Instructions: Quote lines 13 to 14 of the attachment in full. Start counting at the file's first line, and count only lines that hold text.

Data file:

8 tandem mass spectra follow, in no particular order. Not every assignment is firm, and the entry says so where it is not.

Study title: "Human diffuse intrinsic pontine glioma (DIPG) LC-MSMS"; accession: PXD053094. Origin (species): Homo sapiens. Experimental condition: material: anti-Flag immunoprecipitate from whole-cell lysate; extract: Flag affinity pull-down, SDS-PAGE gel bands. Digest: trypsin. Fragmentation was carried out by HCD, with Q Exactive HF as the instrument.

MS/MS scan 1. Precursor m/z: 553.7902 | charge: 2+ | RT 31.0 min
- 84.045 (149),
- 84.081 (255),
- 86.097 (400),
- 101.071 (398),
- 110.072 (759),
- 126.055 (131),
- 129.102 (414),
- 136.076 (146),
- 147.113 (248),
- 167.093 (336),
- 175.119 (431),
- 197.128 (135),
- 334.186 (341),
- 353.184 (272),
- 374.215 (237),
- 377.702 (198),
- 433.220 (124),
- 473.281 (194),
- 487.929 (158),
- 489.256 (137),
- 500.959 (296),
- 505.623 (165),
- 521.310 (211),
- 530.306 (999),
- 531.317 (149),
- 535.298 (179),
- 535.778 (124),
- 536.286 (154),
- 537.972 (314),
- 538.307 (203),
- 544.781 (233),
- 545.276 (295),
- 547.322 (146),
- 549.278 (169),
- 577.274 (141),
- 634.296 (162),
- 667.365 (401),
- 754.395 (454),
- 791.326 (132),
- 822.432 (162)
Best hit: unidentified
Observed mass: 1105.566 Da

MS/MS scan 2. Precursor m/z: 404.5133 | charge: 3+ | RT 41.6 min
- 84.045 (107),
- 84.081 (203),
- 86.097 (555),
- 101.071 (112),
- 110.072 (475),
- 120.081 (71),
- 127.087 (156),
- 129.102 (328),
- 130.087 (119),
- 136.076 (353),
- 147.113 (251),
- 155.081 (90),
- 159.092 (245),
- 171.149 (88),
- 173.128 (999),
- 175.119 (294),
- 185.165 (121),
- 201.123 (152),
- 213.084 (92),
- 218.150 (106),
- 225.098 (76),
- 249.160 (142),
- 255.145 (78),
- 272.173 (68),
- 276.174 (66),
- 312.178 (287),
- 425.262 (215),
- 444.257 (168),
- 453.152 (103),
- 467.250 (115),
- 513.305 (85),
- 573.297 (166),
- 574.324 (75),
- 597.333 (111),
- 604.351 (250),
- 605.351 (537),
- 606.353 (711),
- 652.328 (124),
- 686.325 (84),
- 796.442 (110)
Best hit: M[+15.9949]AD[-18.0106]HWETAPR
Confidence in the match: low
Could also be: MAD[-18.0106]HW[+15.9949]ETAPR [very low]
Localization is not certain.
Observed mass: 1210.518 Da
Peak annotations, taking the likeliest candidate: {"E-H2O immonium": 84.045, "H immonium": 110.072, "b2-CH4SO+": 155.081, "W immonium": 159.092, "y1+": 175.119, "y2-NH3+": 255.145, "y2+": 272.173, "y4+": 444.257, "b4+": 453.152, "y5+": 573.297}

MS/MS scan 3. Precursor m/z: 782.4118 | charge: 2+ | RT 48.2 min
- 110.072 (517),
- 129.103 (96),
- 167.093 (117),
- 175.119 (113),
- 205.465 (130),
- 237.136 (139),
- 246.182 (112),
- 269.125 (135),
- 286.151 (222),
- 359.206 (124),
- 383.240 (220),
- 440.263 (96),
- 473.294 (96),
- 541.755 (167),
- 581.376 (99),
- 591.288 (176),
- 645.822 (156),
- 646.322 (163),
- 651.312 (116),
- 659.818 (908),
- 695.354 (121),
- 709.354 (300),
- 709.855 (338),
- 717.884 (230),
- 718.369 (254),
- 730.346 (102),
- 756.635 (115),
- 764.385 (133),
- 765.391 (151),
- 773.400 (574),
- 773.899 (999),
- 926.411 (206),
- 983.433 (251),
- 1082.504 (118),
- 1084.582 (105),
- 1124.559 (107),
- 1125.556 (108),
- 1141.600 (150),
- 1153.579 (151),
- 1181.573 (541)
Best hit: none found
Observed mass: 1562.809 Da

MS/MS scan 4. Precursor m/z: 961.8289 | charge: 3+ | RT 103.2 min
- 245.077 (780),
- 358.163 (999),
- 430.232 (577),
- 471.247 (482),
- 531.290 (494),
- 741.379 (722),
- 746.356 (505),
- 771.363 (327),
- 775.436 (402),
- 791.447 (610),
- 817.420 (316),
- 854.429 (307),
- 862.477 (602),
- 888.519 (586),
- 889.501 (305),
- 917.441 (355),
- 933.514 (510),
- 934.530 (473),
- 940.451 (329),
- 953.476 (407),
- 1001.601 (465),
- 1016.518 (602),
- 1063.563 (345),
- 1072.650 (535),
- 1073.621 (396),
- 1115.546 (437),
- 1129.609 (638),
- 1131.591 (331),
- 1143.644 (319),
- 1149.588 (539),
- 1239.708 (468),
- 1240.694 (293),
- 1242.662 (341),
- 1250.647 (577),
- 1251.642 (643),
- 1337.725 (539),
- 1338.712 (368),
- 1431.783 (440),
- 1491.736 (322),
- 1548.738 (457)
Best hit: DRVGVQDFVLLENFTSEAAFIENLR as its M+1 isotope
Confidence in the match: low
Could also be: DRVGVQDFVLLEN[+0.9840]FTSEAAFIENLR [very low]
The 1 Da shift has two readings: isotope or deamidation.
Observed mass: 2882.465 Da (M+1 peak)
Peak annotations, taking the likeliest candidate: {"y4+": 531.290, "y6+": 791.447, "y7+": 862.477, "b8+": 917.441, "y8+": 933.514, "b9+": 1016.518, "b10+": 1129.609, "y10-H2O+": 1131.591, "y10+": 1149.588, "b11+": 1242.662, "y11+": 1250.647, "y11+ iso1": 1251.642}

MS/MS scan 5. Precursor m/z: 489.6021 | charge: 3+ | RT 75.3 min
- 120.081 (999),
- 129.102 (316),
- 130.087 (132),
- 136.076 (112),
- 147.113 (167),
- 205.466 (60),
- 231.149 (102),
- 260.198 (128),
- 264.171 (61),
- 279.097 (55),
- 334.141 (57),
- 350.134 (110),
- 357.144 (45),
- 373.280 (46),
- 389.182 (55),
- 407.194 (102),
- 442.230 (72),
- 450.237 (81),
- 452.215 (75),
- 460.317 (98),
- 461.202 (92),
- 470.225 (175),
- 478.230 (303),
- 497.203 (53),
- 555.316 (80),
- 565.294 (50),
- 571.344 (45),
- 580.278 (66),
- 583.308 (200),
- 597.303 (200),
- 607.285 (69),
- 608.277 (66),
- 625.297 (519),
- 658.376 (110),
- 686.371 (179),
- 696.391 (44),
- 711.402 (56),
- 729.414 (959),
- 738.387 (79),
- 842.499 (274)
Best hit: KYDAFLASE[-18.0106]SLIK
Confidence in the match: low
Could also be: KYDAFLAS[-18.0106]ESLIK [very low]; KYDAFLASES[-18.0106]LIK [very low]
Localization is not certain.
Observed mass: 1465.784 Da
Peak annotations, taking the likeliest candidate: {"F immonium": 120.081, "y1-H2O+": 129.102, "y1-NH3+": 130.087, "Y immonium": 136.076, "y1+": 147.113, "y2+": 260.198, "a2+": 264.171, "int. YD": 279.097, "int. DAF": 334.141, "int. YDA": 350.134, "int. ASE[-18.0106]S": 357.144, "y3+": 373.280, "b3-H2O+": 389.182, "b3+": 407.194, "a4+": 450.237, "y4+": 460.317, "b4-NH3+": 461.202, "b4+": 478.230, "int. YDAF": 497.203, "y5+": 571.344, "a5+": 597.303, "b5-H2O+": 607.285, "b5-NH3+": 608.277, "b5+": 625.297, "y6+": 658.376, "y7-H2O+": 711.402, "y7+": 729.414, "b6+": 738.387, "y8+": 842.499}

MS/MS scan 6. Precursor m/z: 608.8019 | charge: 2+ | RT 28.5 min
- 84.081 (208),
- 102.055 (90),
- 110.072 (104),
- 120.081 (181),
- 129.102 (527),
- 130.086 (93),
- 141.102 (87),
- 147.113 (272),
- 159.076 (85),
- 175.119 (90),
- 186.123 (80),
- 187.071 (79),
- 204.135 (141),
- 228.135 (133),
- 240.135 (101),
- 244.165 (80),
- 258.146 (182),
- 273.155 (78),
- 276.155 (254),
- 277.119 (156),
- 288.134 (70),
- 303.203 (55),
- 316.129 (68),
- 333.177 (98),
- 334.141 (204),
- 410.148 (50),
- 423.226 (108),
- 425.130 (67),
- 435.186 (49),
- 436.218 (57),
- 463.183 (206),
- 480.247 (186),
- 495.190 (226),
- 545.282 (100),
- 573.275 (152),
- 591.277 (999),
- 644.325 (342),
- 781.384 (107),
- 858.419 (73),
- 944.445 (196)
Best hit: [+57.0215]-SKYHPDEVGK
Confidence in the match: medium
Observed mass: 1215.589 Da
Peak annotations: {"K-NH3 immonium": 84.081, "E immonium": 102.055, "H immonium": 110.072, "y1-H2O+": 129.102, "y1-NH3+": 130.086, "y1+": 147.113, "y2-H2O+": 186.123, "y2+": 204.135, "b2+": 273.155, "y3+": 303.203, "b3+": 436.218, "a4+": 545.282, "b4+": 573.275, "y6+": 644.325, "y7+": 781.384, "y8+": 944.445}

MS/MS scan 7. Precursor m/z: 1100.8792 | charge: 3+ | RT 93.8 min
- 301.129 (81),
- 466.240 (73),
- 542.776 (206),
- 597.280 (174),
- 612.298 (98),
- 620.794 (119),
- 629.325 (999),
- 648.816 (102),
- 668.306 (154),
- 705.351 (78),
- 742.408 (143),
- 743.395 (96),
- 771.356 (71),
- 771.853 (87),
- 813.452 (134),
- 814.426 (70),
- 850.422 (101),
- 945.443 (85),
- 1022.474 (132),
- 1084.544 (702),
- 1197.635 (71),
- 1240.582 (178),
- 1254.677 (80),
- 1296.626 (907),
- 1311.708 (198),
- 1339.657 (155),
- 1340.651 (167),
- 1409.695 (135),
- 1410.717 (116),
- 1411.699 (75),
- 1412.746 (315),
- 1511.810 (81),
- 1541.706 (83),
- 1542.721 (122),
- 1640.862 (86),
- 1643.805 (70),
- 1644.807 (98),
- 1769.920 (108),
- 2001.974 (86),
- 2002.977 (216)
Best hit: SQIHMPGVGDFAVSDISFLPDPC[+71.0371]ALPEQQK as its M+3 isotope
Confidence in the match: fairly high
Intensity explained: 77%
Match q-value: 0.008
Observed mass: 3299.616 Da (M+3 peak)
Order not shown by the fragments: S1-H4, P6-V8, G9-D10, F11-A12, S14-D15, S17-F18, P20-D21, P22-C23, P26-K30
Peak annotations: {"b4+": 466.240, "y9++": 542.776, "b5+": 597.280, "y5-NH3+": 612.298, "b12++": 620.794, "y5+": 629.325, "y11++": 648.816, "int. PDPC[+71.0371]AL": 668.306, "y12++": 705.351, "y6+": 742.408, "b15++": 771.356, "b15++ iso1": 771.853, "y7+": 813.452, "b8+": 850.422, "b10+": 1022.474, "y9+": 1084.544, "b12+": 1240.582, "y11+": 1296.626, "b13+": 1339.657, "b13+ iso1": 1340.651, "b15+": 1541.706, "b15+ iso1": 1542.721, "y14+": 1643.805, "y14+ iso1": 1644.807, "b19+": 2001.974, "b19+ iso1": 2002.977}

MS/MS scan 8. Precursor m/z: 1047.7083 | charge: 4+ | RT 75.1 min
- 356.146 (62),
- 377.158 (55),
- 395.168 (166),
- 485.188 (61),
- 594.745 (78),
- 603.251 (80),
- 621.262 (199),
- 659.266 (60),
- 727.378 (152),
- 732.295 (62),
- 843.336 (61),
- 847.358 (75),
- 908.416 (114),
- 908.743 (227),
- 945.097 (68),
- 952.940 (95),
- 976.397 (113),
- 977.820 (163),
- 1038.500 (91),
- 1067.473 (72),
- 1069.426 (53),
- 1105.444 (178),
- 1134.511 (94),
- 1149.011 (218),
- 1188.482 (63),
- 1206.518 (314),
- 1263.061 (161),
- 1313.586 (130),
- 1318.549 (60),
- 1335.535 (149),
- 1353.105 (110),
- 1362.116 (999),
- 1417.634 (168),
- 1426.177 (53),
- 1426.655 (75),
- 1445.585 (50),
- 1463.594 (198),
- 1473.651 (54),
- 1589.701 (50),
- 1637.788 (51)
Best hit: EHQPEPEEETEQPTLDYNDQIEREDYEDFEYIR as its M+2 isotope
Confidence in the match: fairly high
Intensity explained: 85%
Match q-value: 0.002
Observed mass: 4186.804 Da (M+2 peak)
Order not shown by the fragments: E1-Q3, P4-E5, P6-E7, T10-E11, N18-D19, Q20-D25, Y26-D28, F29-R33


- 167.093 (336),
- 175.119 (431),